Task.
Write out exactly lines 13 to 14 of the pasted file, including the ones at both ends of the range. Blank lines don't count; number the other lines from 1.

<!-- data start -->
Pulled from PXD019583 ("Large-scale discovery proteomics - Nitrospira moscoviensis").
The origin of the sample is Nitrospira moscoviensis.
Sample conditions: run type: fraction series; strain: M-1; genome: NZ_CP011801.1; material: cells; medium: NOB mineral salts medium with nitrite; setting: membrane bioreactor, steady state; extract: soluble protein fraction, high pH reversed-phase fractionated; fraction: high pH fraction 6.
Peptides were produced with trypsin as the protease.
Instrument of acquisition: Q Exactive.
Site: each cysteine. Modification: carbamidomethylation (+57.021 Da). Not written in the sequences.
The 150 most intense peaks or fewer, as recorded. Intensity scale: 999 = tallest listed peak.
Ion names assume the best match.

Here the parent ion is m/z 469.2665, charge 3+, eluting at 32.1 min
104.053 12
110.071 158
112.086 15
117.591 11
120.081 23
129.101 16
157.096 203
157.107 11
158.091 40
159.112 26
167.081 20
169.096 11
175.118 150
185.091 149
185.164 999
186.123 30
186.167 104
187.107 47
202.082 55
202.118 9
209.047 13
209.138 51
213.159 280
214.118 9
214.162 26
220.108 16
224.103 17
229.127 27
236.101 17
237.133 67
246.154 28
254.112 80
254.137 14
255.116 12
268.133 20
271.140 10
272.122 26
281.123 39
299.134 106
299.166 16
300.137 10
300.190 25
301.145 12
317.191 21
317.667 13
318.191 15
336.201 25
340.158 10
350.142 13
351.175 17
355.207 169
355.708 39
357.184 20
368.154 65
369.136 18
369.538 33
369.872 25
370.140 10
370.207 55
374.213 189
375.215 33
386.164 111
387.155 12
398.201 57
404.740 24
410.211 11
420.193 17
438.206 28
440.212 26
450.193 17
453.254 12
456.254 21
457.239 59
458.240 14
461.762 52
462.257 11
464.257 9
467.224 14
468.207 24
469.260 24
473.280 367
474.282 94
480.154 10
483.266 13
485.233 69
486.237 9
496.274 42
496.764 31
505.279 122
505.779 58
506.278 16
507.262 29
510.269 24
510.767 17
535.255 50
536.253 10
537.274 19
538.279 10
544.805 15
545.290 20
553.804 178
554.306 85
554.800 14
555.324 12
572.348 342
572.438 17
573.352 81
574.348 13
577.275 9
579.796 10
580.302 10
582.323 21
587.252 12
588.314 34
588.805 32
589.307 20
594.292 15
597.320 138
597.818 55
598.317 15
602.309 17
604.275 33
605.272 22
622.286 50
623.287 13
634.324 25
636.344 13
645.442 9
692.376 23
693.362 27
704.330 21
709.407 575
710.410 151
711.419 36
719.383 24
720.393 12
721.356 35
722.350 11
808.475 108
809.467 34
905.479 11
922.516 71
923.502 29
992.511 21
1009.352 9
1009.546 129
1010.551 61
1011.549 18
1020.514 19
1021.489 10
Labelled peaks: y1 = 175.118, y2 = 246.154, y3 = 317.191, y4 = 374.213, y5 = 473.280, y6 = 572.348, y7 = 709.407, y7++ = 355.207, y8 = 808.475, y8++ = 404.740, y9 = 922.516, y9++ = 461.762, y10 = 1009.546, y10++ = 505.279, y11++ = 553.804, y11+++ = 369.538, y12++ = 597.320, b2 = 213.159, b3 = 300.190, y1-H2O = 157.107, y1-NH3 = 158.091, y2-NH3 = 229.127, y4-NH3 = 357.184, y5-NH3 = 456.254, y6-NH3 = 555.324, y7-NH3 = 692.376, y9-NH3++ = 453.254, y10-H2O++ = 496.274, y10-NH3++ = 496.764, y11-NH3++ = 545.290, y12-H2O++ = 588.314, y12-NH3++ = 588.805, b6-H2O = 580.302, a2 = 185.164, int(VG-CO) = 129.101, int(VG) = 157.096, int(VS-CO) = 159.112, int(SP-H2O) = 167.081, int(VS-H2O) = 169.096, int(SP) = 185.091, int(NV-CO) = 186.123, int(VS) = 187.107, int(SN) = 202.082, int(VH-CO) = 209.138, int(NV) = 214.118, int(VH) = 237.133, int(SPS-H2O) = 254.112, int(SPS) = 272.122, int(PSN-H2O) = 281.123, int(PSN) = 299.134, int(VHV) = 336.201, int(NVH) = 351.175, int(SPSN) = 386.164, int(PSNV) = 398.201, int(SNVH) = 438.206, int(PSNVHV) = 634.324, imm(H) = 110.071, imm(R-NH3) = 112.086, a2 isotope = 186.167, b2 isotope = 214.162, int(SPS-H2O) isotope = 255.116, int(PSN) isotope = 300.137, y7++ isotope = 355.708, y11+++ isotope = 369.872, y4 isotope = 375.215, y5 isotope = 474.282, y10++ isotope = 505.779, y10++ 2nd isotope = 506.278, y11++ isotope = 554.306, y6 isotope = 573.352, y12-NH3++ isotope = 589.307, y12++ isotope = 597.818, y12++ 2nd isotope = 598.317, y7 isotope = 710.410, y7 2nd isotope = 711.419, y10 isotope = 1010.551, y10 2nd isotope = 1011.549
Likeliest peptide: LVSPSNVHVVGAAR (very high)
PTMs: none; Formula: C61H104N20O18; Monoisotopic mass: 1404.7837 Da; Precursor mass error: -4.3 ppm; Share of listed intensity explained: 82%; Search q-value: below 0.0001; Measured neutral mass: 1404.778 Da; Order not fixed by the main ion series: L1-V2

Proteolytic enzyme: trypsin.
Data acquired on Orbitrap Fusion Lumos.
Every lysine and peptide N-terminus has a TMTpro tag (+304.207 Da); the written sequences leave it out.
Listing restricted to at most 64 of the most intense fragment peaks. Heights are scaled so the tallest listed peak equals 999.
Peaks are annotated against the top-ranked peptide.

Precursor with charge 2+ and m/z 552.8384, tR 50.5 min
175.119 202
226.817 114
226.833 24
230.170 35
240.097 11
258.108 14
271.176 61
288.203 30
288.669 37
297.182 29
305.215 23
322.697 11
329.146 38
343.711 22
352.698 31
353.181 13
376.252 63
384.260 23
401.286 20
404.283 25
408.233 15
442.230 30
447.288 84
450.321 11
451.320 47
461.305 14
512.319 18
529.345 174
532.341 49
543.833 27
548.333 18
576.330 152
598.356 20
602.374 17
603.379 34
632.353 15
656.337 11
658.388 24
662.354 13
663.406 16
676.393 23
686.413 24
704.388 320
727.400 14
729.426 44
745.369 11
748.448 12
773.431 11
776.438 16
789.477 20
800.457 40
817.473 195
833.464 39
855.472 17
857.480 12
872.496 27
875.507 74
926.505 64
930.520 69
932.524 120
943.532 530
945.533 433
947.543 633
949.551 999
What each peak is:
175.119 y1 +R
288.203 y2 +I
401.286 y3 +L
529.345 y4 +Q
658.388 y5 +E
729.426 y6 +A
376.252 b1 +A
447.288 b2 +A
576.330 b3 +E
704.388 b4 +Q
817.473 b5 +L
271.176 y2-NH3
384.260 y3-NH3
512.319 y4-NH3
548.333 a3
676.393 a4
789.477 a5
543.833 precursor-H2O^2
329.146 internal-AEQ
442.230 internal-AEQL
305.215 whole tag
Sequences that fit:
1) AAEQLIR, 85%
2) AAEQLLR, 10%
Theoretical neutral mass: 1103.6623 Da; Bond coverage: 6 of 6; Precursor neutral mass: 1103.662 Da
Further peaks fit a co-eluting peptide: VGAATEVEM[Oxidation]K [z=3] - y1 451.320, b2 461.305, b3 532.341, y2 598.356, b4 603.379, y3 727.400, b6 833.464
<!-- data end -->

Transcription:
117.591 11
120.081 23